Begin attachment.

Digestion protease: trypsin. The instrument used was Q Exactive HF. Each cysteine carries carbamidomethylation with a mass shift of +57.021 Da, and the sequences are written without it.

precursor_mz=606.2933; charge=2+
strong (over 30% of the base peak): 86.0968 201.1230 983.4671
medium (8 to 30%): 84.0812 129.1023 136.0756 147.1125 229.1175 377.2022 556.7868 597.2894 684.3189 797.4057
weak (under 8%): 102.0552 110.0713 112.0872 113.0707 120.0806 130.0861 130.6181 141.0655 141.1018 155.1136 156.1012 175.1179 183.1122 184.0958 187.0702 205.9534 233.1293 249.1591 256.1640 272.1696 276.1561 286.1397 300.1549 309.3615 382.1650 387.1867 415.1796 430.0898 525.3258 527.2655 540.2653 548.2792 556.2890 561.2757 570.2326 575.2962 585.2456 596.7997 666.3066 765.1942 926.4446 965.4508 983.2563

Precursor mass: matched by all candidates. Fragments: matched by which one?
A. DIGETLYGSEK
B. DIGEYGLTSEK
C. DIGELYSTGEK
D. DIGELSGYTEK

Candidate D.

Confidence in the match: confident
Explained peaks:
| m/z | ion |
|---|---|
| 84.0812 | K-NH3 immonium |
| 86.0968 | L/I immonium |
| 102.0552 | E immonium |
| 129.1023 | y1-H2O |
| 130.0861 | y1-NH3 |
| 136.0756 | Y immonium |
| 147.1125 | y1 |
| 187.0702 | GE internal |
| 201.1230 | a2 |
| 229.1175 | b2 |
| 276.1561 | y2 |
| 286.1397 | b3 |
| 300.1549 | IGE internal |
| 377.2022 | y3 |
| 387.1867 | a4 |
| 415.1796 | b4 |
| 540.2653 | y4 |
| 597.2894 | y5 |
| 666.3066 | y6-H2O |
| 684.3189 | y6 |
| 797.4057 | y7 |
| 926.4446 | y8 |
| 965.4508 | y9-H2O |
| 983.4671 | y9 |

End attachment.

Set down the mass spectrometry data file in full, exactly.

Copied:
Digestion protease: trypsin. The instrument used was Q Exactive HF. Each cysteine carries carbamidomethylation with a mass shift of +57.021 Da, and the sequences are written without it.

precursor_mz=606.2933; charge=2+
strong (over 30% of the base peak): 86.0968 201.1230 983.4671
medium (8 to 30%): 84.0812 129.1023 136.0756 147.1125 229.1175 377.2022 556.7868 597.2894 684.3189 797.4057
weak (under 8%): 102.0552 110.0713 112.0872 113.0707 120.0806 130.0861 130.6181 141.0655 141.1018 155.1136 156.1012 175.1179 183.1122 184.0958 187.0702 205.9534 233.1293 249.1591 256.1640 272.1696 276.1561 286.1397 300.1549 309.3615 382.1650 387.1867 415.1796 430.0898 525.3258 527.2655 540.2653 548.2792 556.2890 561.2757 570.2326 575.2962 585.2456 596.7997 666.3066 765.1942 926.4446 965.4508 983.2563

Precursor mass: matched by all candidates. Fragments: matched by which one?
A. DIGETLYGSEK
B. DIGEYGLTSEK
C. DIGELYSTGEK
D. DIGELSGYTEK

Candidate D.

Confidence in the match: confident
Explained peaks:
| m/z | ion |
|---|---|
| 84.0812 | K-NH3 immonium |
| 86.0968 | L/I immonium |
| 102.0552 | E immonium |
| 129.1023 | y1-H2O |
| 130.0861 | y1-NH3 |
| 136.0756 | Y immonium |
| 147.1125 | y1 |
| 187.0702 | GE internal |
| 201.1230 | a2 |
| 229.1175 | b2 |
| 276.1561 | y2 |
| 286.1397 | b3 |
| 300.1549 | IGE internal |
| 377.2022 | y3 |
| 387.1867 | a4 |
| 415.1796 | b4 |
| 540.2653 | y4 |
| 597.2894 | y5 |
| 666.3066 | y6-H2O |
| 684.3189 | y6 |
| 797.4057 | y7 |
| 926.4446 | y8 |
| 965.4508 | y9-H2O |
| 983.4671 | y9 |